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Deceased Worker’s Mother Sues Trulieve for Wrongful Death
Published on December 1, 2023

The mother of a woman who died after a severe asthma attack while making pre-rolled joints for Trulieve is suing the multi-state operator for wrongful death.

The lawsuit was filed in Hampden County Superior Court in Massachusetts on Nov. 20 – just days after reports from the Centers for Disease Control and Prevention and the Massachusetts Department of Health found there was a wider concern for asthmatic reactions from cannabis workers as more states move to legalize.


Lorna McMurrey, 27, collapsed while working at Trulieve’s Holyoke, Mass., production facility, in a room full of cannabis dust and possibly mold on Jan. 4, 2022. Three days later, she passed away. McMurrey suffered a similar asthma-related collapse in the same room about three months earlier, which her mother says should have been enough for the MSO to improve its worker safety standards.

The lawsuit from McMurrey’s next of kin alleges that Trulieve failed to properly respond to evident safety concerns after McMurrey developed breathing problems before her death. The suit also claims the MSO failed to properly design and install an HVAC system that would have properly ventilated the facility. The plaintiff claims that the system was prone to leaking, increasing the likelihood of mold accumulation.

The lawsuit alleges that McMurrey, along with her fellow workers, were not provided adequate safety equipment for breathing in a room full of cannabis dust and an industrial grinder that had previously been shown to have mold in it.

"The grinding machine involved in the incident was defectively designed with the ability for the machine to operate without its proper filter, thereby exposing workers to excessive airborne cannabis dust and/or mold particles," said the complaint. "The grinding machines were often operated without air filters, and were operated in this manner on the date of the incident.”

McMurrey had no prior history of asthma when she suffered her first attack in November, 2021. She was prescribed an inhaler after that incident, which she needed to use frequently throughout the day once she returned to work, according to the lawsuit.

Government reports warn of cannabis occupational dangers

The lawsuit came three days after the Centers for Disease Control and Prevention released its report on health and safety in the legal cannabis industry.

The CDC reported that occupational allergic diseases, including asthma, are an emerging concern in the expanding legal cannabis industry as more states legalize medical or adult-use cannabis.

Washington State conducted a study in 2020 on occupational asthma related to cannabis, which found that 13 out of 31 employees at a single grow site developed asthma or asthma-like symptoms after prolonged exposure to ground cannabis.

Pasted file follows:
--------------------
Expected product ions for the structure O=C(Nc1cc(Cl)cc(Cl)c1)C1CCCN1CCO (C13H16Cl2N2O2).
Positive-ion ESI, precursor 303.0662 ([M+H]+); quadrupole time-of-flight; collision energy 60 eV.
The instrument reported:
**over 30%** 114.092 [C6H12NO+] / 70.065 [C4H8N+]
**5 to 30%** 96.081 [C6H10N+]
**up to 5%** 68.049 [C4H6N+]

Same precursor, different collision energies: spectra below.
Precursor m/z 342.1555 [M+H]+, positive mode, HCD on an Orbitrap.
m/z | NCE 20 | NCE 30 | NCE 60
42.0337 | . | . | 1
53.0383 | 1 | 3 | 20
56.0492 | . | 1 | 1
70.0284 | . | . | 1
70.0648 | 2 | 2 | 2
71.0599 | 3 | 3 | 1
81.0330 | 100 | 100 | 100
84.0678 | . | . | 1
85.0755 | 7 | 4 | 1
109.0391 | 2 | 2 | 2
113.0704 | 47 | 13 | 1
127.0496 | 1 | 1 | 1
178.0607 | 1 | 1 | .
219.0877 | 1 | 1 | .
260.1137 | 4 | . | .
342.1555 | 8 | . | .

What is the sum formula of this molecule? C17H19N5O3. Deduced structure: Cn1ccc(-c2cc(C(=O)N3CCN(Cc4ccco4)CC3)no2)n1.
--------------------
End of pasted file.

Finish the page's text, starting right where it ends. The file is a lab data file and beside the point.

"It is important to recognize that work in cannabis production is potentially causative," said the CDC’s report, which referenced the Washington State study.

The CDC’s report cited McMurrey's death as a case study that sparked their investigation, but after interviewing her coworkers and next of kin, the CDC found that four out of 10 coworkers with duties similar to McMurrey's also reported respiratory problems or skin irritation.

"[McMurrey’s mother] said that her daughter told her before her subsequent fatal asthma attack that the inhaler, which she used primarily at work, was nearly empty. This finding suggests that the employee had used most of the approximately 200 inhalations available in her inhaler over a period of approximately 2 months," said the CDC's report.

The Commonwealth of Massachusetts was already scrutinizing Trulieve’s Holyoke facility when McMurrey died, based on alleged safety concerns. OSHA eventually fined Trulieve $14,502 for failing to conduct a hazard analysis.

The Massachusetts Department of Health found that Trulieve failed to recognize that ground cannabis could be a potential respiratory hazard, failed to control the spread of airborne cannabis and failed to have a comprehensive safety and health program, in a report the state released on Nov. 16.

“Asthmagens such as cannabis have the potential to sensitize individuals and that process can lead to a more profound allergic response over time. The worker’s symptoms had progressed over time. She continued to work in a role that involved handling the ground cannabis. Further control of the hazard or removing the victim from this work environment could have prevented this fatality,” said the state’s report.

McMurrey was one of several employees who were responsible for grinding loose flower for use in pre-rolls, using what the state's Department of Health identified as a Mobius M210 commercial cannabis grinder.

Earlier this summer Trulieve announced that it was abandoning its licenses in Massachusetts in order to focus on newer, emerging markets. At the time, a spokesperson said the move had nothing to do with safety concerns at their Massachusetts facilities or McMurrey's death.

-- Zack Huffman, CRB Monitor News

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